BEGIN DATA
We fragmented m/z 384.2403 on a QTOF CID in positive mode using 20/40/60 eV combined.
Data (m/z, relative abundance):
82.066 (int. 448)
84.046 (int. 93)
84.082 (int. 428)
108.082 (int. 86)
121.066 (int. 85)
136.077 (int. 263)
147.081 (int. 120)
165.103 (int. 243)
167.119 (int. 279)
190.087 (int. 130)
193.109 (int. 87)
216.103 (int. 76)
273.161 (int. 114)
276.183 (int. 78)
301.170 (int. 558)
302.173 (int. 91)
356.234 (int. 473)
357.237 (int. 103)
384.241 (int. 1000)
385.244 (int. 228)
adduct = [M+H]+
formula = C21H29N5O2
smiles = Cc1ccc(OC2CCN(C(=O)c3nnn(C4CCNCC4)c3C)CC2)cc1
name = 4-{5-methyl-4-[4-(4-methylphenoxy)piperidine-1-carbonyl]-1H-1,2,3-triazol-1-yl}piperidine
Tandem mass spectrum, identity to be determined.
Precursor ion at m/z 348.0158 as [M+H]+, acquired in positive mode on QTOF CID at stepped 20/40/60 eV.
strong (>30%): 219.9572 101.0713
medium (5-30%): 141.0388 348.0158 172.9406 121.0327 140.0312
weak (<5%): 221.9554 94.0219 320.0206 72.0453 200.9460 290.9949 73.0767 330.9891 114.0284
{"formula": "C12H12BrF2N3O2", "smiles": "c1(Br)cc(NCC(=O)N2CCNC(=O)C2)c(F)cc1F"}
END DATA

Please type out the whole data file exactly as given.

We fragmented m/z 384.2403 on a QTOF CID in positive mode using 20/40/60 eV combined.
Data (m/z, relative abundance):
82.066 (int. 448)
84.046 (int. 93)
84.082 (int. 428)
108.082 (int. 86)
121.066 (int. 85)
136.077 (int. 263)
147.081 (int. 120)
165.103 (int. 243)
167.119 (int. 279)
190.087 (int. 130)
193.109 (int. 87)
216.103 (int. 76)
273.161 (int. 114)
276.183 (int. 78)
301.170 (int. 558)
302.173 (int. 91)
356.234 (int. 473)
357.237 (int. 103)
384.241 (int. 1000)
385.244 (int. 228)
adduct = [M+H]+
formula = C21H29N5O2
smiles = Cc1ccc(OC2CCN(C(=O)c3nnn(C4CCNCC4)c3C)CC2)cc1
name = 4-{5-methyl-4-[4-(4-methylphenoxy)piperidine-1-carbonyl]-1H-1,2,3-triazol-1-yl}piperidine
Tandem mass spectrum, identity to be determined.
Precursor ion at m/z 348.0158 as [M+H]+, acquired in positive mode on QTOF CID at stepped 20/40/60 eV.
strong (>30%): 219.9572 101.0713
medium (5-30%): 141.0388 348.0158 172.9406 121.0327 140.0312
weak (<5%): 221.9554 94.0219 320.0206 72.0453 200.9460 290.9949 73.0767 330.9891 114.0284
{"formula": "C12H12BrF2N3O2", "smiles": "c1(Br)cc(NCC(=O)N2CCNC(=O)C2)c(F)cc1F"}